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Horrible case - Page 2

post #31 of 55
Cindy,so did I,and I still will not leave one of my grandchilder in a car,winter or summer running or not,half a second, no way! What is wrong with people!
post #32 of 55
omg! that is stupid, its the mothers responsibility to take care of the child, she should pay the price for it, accident or not, so i c no harm in putting her in jail for a long time!!
post #33 of 55
Thread Starter 
Here we go again: ANOTHER dumb broad has left her child in a locked vehicle.

Today, in Phoenix, a woman left her 18-month-old son in her SUV, windows up and doors locked, while she was shopping. The outside temp was 112. Passersby saw the child, made sure that he was alive and called 911. Police removed the child and went into the store to find the mother. The baby was taken to a hospital, in distress. He had been in the car for about 30 minutes. The mother was arrested and charged with child abuse.

Some people should NOT be allowed to breed!

BTW: AZ law now allows citizens to break car windows and rescue children, if it appears that they are in distress and/or unconcious.
post #34 of 55
i think that if a person is so out of it or whatever is wrong that they forget to get their child from a car, does not need to have children, i think its awful that people have these kids and will not get out and even try to support them, they are more inersted in their drugs or boyfriends, and the kids get neglected, i see alot of that around here where im from and it makes me so mad it could scream, and there they are pregnet again where does it stop?
post #35 of 55
Thread Starter 
In the two most recent cases, it was not a question of forgetting the kid - they left them in the cars on purpose. If you don't want to take the kids shopping or to a restaurant, get a babysitter!

I remember a couple of cases, from years past, when kids were left in cars, while their parents were in casinos or doing drugs in a motel.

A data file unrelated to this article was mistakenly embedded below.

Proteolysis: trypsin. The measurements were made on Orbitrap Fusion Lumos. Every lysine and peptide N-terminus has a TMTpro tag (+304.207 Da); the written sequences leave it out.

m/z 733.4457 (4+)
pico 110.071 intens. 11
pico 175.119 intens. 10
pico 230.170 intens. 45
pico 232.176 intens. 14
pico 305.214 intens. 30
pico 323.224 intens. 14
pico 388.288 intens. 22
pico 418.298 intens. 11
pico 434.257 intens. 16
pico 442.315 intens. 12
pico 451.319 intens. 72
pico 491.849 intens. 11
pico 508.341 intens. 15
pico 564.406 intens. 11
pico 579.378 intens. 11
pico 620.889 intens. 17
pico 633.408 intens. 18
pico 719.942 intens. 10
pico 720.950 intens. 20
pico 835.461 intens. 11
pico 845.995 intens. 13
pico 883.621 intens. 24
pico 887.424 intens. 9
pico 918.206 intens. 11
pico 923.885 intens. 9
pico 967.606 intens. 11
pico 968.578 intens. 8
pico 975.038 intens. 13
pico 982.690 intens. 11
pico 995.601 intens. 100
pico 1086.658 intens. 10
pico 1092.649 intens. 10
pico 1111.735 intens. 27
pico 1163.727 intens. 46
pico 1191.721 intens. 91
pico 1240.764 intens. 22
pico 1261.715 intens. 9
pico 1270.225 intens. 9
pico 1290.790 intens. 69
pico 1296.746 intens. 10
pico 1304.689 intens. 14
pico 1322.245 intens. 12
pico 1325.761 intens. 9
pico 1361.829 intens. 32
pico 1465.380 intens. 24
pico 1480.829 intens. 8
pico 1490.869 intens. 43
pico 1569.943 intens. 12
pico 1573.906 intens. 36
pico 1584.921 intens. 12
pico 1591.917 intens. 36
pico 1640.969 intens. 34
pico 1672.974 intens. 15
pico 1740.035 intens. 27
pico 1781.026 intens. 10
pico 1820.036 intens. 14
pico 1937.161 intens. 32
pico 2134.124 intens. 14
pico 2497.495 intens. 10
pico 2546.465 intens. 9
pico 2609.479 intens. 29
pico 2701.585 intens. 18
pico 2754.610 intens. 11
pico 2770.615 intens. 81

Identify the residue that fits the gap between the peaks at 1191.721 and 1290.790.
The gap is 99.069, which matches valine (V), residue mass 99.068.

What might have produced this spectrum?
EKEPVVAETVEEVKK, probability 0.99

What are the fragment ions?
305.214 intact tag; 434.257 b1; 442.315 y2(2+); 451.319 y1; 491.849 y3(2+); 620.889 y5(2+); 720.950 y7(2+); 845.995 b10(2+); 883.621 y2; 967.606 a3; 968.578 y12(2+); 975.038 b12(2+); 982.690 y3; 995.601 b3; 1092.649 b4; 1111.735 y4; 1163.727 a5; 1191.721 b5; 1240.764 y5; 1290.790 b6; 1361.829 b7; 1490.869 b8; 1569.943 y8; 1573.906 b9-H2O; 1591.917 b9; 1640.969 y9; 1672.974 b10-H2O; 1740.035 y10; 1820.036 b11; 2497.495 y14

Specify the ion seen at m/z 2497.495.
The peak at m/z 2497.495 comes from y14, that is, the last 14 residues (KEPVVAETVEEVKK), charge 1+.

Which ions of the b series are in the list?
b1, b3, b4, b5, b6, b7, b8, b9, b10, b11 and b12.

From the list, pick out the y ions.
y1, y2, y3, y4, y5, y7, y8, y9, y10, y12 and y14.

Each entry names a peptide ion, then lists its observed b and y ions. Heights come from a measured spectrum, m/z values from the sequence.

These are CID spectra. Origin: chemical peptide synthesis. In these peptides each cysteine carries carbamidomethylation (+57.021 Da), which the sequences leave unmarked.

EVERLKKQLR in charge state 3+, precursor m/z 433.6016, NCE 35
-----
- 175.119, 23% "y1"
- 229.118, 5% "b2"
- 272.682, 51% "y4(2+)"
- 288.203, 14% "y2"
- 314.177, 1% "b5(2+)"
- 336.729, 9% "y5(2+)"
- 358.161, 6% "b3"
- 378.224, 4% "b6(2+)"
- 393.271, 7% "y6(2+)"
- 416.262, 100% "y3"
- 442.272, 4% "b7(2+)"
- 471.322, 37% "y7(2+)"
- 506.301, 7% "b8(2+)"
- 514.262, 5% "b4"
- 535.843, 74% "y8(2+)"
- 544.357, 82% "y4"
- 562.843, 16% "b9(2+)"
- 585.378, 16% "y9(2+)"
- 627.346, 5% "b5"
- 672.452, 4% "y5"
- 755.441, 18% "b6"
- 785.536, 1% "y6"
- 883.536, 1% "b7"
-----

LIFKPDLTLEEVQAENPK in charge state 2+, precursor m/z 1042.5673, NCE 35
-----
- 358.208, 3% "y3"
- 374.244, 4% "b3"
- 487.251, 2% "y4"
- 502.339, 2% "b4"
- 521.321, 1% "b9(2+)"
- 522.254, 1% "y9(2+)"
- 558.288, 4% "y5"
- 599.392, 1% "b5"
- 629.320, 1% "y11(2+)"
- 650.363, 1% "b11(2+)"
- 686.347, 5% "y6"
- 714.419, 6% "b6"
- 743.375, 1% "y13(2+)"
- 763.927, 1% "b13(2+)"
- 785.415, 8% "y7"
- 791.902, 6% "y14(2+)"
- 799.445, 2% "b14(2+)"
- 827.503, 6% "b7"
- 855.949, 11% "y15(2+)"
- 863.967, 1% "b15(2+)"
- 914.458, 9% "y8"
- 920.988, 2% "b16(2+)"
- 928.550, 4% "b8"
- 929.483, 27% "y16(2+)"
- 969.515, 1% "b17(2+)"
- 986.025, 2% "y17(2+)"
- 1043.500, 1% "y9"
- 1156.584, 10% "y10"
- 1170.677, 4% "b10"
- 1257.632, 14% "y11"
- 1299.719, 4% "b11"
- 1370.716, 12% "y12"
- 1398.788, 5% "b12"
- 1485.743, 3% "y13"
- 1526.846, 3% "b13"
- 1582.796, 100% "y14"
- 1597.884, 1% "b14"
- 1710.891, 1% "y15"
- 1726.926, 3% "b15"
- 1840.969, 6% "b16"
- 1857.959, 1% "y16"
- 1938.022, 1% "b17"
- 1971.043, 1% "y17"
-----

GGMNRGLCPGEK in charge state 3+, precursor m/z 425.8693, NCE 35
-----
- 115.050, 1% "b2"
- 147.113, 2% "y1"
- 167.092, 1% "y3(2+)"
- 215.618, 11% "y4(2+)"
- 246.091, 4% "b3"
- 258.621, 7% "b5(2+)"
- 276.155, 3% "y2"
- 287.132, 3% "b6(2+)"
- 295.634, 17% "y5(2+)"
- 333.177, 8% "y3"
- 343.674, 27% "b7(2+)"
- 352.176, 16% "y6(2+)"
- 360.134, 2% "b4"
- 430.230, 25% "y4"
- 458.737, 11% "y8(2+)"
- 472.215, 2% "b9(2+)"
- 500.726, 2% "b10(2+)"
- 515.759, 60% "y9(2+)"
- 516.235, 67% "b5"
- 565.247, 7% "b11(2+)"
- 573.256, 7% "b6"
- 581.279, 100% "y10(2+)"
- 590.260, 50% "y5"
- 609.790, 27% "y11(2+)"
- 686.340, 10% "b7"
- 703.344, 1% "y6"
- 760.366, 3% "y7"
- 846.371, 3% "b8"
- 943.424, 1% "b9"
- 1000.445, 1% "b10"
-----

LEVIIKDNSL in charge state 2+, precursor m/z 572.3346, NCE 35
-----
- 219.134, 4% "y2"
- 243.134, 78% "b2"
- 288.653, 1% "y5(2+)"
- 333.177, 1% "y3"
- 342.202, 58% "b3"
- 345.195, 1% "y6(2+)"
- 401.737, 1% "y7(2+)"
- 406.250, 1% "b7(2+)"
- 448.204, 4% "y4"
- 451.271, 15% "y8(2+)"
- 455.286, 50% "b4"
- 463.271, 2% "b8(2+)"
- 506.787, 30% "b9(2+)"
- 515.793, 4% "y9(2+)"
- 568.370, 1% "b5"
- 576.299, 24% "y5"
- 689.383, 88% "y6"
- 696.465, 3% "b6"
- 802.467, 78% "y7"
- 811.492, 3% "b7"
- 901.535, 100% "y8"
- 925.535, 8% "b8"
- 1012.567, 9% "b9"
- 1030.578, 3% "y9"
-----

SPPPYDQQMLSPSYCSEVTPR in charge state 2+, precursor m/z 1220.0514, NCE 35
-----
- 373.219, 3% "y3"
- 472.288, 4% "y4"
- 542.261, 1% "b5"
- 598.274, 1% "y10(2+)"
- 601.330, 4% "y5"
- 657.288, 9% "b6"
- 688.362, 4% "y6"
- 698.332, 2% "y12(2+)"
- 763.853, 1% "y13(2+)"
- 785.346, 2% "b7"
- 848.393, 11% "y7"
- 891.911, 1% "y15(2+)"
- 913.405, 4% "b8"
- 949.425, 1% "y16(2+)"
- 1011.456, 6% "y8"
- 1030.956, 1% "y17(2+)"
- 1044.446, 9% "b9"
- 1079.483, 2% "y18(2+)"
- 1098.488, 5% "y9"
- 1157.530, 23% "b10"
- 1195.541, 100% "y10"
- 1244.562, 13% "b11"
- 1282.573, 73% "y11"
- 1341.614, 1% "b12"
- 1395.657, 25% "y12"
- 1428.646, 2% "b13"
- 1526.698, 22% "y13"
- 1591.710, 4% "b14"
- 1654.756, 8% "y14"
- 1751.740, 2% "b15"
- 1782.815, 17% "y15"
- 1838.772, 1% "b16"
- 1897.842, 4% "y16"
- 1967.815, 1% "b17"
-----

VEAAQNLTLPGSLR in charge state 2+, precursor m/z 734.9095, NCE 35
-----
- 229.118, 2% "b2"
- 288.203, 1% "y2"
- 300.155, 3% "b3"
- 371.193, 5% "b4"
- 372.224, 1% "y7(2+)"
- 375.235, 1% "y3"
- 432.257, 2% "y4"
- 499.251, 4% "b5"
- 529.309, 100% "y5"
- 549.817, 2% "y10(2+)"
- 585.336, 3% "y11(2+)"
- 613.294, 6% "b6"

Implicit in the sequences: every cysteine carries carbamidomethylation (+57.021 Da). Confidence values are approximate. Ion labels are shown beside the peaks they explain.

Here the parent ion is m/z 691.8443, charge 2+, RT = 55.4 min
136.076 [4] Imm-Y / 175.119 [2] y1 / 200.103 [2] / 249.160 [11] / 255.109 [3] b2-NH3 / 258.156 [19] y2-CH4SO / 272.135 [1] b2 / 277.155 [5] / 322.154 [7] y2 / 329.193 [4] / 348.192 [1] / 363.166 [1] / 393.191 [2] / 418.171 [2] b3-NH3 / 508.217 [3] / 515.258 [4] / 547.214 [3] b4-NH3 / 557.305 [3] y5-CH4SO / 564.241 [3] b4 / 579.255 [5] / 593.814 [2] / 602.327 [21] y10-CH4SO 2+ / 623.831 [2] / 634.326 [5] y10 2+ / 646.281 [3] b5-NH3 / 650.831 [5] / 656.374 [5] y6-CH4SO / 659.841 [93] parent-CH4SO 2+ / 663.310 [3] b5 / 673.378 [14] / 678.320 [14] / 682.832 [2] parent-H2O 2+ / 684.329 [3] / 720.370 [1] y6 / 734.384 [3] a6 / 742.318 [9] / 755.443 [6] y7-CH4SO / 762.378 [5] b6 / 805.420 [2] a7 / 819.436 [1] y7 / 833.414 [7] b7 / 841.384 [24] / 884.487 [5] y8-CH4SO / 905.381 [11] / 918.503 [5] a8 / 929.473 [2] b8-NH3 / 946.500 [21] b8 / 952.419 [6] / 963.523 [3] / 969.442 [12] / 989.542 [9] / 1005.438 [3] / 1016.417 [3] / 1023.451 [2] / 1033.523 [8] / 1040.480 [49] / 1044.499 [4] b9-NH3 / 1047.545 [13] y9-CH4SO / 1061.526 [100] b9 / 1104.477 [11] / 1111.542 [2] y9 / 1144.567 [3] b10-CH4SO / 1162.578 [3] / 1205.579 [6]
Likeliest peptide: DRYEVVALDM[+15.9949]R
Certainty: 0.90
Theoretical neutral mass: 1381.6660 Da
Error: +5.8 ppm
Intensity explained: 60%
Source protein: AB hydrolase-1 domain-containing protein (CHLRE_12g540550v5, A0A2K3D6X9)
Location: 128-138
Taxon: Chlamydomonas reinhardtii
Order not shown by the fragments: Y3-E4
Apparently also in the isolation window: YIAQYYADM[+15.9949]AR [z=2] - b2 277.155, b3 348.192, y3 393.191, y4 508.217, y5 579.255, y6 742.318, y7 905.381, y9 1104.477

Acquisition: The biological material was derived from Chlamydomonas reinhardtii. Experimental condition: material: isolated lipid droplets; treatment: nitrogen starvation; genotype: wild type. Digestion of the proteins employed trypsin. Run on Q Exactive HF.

post #36 of 55
I don't know if sterilisation is such a... well, it does sort of raise other legal issues about rights etc. Do criminals still have basic rights? Freedom of choice within certain parameters? I think to a certain extent, they do.
But you know.... I can't imagine the kind of desperation this woman was in that she would sell a child. Lack of education or WHAT????
post #37 of 55
Tybalt, I don't really understand your argument here. Are you suggesting the welfare system be reformed or abolished? The poor don't have the right to have children? Who decides what and who is "poor?"

What if government policy is responsible for creating poor people? Let's say the State of Pennsylvania changes a tax law regarding business investment and this puts a number of companies out of business, resulting in the lay-offs of thousands of workers. These people don't have the right to have children?

And issues of sterilization just opens up a whole nest of worms. The idea that people who are addicted to crack or heroine be sterilized is repugnant to me. I know people who were once addicted to drugs and who are now not, and who are respected and successful members of society.

What about the mentally retarded? Should they be sterilized? My father is a Type I diabetic. Diabetes and all of its related problems are the number one cost to the healthcare system in this country. Because the disease is inherited, should he have been sterilized? We, as a society, have identified many of the genes that cause certain diseases. Should people who can pass on through birth costly or debilitating diseases be sterilized?